Caption Oh my God, she's dead, Jin! Dead, Jin! Dead, Jin! Dead!

   Eventually (at the start of the Ep. 2 material) the player gets access to the powerful E.S. mecha, which require their own special equipment and restorative items, but otherwise are not too dissimilar in battle from their squishy human pilots. They can only be used in specific levels or on the space lanes around Second Miltia. Their importance to the plot is hinted at several points in the story, but like many other plot threads this is left unresolved until (presumably) the third episode of the series.

   As mentioned, the game is a highly condensed version of its PS2 origins. The entirety of the Episode 1 material can be completed in ten to twelve hours, depending on how fast the player can read through it all (if he or she opts to read it at all). The entire game can be wrapped up in twenty hours. As such, the entire gameplay side of Xenosaga I + II has been re-balanced to provide a smoother ride throughout. Bosses without a strong presence in the plotline have largely been eliminated, and several major boss encounters (like the first two or three Margulies battles) have become non-battle plot events. As well, the overall difficulty of the combat has been greatly reduced. Battles are generally short, with one side or the other quickly overpowering their opposition. A few formations in particular, like the one that increases AP or the one that regenerates HP, make later battles far easier than those in the original PS2 titles. Even bosses go down with surprising speed. This game really is a vehicle to showcase its story.

Caption We come in peace (Shoot to kill, shoot to kill, shoot to kill...)

   Visually, this game resembles the Mega Man Battle Network series more strongly than it does its own source material. They share the same camera angle, same sort of character sprites, and same general color palette. At various points in the game the player is treated to an abbreviated version of one of the PS2 cut-scenes, which are still impressive on a DS screen. All characters and enemies have been rendered as sprites, and there are times where one can see how their work on this game influenced the Monolith devs when they went on to make the Endless Frontier games, especially in terms of space ship bridge design.

   A handful of touchscreen minigames have been added, three of which have their own points in the plot where they must be played in order to proceed. None of them are terribly difficult, and they feel tacked on to justify the existence of the lower screen.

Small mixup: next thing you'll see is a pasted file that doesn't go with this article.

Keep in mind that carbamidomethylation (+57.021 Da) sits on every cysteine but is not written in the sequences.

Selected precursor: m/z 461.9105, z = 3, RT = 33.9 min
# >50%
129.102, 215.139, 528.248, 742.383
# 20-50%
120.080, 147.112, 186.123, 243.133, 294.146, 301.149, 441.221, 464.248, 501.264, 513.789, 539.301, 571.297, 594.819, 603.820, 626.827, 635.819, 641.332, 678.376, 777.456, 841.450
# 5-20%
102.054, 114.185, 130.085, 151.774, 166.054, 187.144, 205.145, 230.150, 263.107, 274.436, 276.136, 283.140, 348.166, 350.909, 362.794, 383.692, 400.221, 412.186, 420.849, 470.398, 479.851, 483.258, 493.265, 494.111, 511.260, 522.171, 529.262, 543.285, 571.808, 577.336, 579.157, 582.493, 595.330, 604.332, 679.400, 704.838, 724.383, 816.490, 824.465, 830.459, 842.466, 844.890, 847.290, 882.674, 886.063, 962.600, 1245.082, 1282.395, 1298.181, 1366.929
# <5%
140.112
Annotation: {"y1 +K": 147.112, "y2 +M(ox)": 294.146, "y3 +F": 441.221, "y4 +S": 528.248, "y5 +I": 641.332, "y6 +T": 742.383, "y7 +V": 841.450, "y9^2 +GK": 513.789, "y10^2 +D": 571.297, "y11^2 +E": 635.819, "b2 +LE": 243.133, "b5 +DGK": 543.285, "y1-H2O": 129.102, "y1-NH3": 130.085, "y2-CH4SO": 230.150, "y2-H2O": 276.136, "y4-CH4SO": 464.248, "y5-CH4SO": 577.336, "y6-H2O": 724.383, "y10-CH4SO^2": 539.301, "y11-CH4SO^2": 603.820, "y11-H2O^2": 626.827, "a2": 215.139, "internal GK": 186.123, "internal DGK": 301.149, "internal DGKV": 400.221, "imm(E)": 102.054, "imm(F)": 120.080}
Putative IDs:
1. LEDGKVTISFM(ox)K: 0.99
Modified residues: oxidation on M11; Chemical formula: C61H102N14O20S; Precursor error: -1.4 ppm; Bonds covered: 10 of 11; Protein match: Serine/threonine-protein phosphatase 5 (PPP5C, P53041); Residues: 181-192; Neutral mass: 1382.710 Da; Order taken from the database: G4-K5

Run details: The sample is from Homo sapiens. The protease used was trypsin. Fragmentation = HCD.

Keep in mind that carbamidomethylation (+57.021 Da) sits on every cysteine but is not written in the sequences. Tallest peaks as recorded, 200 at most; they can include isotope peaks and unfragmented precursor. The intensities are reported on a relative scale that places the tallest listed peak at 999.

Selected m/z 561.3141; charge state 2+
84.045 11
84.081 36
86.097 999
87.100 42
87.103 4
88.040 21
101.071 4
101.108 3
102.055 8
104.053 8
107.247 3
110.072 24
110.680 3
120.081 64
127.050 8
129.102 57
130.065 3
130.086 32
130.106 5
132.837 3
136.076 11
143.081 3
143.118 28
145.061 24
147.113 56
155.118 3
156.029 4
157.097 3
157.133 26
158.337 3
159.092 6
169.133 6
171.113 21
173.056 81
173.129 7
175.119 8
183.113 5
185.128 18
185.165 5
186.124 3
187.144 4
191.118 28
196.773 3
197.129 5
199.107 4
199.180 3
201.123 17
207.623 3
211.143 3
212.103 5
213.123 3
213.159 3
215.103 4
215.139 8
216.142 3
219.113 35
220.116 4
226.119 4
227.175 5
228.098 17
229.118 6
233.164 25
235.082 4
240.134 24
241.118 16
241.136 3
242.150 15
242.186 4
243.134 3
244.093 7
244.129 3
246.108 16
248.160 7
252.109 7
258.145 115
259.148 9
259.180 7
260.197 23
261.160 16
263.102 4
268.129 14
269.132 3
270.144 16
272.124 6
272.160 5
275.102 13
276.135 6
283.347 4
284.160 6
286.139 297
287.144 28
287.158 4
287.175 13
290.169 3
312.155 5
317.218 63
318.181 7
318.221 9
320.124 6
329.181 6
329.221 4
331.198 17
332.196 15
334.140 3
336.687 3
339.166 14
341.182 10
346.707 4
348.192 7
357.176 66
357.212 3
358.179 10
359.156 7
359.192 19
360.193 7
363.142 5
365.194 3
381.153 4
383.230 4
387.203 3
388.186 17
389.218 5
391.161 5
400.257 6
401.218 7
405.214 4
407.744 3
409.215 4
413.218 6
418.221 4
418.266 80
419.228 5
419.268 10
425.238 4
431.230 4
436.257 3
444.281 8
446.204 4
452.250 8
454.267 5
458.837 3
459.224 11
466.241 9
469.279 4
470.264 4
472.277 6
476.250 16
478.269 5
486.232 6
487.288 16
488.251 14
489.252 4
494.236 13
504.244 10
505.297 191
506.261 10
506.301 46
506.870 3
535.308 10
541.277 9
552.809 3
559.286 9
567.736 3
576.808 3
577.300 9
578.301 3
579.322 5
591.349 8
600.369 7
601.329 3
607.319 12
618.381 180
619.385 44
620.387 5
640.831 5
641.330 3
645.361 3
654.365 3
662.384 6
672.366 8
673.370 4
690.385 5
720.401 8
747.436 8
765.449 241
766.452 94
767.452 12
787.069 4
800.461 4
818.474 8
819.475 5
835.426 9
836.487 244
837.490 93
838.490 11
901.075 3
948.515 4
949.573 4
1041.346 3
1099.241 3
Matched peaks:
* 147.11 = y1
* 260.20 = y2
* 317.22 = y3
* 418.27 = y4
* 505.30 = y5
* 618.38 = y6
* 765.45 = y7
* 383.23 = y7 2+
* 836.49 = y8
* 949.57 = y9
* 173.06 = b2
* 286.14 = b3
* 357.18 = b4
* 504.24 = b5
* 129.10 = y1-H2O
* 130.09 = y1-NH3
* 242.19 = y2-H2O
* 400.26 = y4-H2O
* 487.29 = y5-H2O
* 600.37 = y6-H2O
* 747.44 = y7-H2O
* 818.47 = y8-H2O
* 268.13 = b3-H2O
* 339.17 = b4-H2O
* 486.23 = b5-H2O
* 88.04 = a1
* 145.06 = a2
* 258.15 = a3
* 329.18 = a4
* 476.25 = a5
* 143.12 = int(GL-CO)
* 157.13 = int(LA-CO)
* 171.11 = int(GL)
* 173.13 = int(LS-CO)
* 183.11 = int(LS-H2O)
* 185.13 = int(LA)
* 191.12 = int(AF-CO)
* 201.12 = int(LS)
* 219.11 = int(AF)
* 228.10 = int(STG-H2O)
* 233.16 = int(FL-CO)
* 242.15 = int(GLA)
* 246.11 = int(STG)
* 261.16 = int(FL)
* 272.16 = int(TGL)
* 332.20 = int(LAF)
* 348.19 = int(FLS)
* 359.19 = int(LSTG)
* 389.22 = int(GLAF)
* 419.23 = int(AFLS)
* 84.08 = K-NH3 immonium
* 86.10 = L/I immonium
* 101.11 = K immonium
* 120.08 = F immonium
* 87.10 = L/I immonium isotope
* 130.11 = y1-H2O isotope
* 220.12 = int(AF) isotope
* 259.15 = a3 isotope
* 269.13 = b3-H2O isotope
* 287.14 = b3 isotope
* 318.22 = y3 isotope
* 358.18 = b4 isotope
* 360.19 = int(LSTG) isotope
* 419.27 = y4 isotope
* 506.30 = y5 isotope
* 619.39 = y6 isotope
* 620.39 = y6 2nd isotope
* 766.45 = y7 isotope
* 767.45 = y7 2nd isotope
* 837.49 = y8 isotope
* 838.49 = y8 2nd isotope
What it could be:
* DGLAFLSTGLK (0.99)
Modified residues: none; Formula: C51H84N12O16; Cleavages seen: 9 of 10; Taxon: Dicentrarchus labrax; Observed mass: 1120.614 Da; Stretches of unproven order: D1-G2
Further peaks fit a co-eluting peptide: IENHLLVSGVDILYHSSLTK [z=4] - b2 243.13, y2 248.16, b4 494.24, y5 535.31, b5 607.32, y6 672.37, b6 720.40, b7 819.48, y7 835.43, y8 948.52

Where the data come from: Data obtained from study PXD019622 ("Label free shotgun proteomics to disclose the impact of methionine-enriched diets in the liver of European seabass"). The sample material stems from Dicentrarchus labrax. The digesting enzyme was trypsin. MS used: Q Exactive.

One thing that was interesting in this game was its use of a dual experience system. Regular experience just contributes to levels and triggers the learning of special attacks for most characters. The second sort of experience, simply called Points, can be stocked up to invest later in support skills, strengthen and expand ether skills, or increase the effectiveness of special attacks. Raising a special attack to level five allows the player to short-list them, making them two-button combos instead of three so that they can be used far more often in battle.

   While this game still uses the occasional moment of silence to punctuate a dramatic moment, most of the time there is musical accompaniment to go with the play experience. The soundtrack has carried over fairly well from the PS2, or at least it sounds like it has. Battles have their fair share of sound effects, including all the characters shouting out attack names or personal taglines like Jr.'s favorite, "Go ahead, make my day."

   Playing this title was definitely an interesting experience, and once again I am very happy that I was able to understand as much of the story as I could, given the high symbol count and sometimes creative use of kanji combinations. Whether or not it's a better experience than the original games is harder to say, though again from reading through Mike "JuMeSyn" Moehnke's reviews I can feel safe in saying that in terms of combat it's definitely the more enjoyable game. It's definitely a title that was intended to be read more than played, though it has left me with a strong urge to dig out my PS2, buy a copy of Episode 3, and finish the story. In that, it succeeds as a game.